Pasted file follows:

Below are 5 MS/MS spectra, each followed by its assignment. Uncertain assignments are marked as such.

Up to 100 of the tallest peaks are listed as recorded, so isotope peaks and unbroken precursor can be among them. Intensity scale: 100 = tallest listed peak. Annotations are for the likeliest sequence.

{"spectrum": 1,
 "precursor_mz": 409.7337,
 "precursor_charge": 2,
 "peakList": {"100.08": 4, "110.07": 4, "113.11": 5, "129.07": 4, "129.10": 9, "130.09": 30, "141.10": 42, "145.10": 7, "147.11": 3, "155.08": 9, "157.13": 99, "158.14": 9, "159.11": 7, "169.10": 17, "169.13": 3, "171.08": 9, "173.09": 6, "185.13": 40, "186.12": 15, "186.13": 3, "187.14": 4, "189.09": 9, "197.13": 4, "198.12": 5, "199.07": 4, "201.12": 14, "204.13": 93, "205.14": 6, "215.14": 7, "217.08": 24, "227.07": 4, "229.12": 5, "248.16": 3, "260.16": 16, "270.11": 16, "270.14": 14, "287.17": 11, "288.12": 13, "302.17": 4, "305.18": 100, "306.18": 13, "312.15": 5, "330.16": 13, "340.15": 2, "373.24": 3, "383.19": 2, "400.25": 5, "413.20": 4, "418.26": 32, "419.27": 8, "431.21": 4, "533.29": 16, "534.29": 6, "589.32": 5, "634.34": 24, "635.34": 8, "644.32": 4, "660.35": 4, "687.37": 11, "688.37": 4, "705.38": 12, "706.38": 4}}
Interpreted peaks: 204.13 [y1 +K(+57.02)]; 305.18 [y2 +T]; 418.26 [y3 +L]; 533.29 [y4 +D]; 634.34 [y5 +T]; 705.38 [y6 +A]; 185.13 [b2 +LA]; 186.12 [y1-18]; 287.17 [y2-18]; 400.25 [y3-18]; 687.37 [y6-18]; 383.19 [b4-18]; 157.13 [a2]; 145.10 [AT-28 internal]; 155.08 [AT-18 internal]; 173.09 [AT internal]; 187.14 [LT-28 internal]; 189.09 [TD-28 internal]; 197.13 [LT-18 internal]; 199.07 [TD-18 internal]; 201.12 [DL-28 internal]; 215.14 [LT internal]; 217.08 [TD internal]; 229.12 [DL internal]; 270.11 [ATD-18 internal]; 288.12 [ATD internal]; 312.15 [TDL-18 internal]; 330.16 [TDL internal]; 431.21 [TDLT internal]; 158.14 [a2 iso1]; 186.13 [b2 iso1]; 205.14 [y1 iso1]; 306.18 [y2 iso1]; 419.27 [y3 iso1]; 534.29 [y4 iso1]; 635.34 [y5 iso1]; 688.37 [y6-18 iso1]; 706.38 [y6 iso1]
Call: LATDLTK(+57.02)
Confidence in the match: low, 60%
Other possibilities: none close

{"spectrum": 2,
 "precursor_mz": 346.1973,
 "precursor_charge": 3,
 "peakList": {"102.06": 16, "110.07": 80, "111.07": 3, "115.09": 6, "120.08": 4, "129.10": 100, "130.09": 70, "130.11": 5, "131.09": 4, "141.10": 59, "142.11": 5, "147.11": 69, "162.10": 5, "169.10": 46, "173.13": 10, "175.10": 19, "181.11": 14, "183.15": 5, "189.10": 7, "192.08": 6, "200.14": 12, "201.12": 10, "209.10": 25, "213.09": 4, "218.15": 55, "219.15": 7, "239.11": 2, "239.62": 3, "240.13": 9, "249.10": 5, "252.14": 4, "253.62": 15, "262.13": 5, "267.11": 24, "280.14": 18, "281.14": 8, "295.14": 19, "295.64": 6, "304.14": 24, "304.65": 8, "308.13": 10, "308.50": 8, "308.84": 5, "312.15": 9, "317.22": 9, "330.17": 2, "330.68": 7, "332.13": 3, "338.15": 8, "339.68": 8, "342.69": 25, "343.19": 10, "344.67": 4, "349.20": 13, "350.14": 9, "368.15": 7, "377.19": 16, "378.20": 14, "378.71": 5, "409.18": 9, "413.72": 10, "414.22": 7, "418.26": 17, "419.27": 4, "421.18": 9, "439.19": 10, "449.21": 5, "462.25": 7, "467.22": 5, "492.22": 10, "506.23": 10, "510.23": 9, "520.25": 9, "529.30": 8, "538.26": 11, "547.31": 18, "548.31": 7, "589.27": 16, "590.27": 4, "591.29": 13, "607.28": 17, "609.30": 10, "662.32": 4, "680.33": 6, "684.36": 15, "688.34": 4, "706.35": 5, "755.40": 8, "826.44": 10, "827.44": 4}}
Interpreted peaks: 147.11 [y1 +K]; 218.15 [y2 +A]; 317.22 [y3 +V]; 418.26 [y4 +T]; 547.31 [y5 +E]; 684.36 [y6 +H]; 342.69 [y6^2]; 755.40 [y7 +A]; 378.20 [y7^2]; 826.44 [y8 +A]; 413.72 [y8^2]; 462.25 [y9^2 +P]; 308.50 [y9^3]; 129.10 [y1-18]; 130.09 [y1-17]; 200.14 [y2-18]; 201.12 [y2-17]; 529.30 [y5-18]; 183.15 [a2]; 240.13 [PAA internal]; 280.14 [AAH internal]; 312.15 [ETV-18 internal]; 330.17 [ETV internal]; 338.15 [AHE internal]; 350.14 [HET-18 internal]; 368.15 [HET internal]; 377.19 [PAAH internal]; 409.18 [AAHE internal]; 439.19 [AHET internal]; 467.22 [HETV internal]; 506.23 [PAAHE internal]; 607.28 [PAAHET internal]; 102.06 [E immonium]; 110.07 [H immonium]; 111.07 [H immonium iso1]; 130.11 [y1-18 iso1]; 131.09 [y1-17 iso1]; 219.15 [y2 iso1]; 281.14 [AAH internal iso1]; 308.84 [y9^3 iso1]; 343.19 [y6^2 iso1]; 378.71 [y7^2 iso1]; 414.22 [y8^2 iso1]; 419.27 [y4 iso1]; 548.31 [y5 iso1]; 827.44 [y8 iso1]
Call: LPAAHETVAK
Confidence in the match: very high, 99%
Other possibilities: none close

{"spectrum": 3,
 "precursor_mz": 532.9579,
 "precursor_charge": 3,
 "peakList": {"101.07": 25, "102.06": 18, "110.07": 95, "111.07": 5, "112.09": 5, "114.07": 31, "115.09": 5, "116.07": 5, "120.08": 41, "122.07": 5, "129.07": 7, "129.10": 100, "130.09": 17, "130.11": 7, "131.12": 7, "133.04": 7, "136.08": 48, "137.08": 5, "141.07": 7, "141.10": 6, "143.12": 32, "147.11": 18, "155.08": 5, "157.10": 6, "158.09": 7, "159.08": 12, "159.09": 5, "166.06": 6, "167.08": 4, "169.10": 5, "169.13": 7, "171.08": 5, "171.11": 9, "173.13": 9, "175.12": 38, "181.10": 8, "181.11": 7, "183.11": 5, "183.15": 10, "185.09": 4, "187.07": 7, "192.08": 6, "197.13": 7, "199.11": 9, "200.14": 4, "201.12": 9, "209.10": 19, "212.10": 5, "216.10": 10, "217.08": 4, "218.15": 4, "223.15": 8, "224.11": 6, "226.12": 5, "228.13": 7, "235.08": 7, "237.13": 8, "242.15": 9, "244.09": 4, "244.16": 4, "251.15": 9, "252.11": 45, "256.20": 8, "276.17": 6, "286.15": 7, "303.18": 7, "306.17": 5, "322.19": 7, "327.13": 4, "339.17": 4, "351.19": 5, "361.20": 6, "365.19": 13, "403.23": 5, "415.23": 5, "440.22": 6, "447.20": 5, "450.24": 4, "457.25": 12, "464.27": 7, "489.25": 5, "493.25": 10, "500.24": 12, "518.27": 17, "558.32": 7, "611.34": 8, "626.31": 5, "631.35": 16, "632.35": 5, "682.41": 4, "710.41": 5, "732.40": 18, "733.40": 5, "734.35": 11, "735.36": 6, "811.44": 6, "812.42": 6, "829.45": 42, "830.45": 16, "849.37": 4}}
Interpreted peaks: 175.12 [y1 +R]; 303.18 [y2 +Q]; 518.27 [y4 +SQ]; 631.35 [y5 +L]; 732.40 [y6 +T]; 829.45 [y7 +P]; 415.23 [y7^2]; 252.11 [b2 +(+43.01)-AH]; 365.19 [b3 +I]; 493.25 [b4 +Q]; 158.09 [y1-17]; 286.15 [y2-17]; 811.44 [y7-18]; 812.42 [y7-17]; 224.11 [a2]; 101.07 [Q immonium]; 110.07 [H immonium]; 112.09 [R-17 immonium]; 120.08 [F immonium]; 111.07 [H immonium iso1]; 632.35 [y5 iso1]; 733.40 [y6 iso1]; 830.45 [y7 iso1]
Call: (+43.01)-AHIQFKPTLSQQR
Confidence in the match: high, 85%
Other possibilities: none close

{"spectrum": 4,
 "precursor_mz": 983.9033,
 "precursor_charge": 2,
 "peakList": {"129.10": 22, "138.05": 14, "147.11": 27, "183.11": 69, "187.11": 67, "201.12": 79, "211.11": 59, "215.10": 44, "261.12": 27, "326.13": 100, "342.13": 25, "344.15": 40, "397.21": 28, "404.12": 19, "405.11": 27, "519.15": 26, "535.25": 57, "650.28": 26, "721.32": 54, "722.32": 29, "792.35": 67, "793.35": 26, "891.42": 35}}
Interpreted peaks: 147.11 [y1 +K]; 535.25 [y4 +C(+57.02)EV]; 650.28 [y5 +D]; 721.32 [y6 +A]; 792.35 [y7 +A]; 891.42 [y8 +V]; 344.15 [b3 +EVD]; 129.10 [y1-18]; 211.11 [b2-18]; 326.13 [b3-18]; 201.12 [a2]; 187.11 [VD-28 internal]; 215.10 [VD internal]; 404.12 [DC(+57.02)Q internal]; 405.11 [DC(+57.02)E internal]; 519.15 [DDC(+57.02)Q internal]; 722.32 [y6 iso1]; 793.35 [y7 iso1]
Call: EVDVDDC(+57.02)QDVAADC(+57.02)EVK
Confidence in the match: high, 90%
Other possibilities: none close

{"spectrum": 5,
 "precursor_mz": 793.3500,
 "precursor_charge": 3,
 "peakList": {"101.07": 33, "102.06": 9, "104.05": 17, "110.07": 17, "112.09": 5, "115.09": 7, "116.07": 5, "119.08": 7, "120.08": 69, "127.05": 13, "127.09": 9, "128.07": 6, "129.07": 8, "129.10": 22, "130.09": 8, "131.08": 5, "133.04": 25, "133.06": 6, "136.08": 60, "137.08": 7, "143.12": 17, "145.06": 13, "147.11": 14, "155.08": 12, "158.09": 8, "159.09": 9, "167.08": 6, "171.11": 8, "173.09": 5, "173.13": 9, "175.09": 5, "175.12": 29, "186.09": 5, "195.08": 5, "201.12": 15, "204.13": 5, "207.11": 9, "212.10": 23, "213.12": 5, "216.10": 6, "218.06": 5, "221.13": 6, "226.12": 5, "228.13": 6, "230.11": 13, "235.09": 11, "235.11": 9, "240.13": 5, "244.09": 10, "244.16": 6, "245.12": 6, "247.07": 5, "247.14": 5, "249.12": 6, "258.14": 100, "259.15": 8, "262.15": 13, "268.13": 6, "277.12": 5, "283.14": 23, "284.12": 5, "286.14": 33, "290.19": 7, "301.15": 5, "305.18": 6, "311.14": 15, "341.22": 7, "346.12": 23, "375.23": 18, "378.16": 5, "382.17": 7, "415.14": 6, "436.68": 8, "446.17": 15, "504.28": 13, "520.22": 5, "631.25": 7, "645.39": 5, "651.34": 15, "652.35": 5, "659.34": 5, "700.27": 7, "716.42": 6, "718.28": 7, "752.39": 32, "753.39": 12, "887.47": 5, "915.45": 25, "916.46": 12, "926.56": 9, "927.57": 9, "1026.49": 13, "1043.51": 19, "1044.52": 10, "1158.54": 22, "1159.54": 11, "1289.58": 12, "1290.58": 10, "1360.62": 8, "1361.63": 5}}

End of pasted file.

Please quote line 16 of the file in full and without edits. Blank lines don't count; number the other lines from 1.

Call: LPAAHETVAK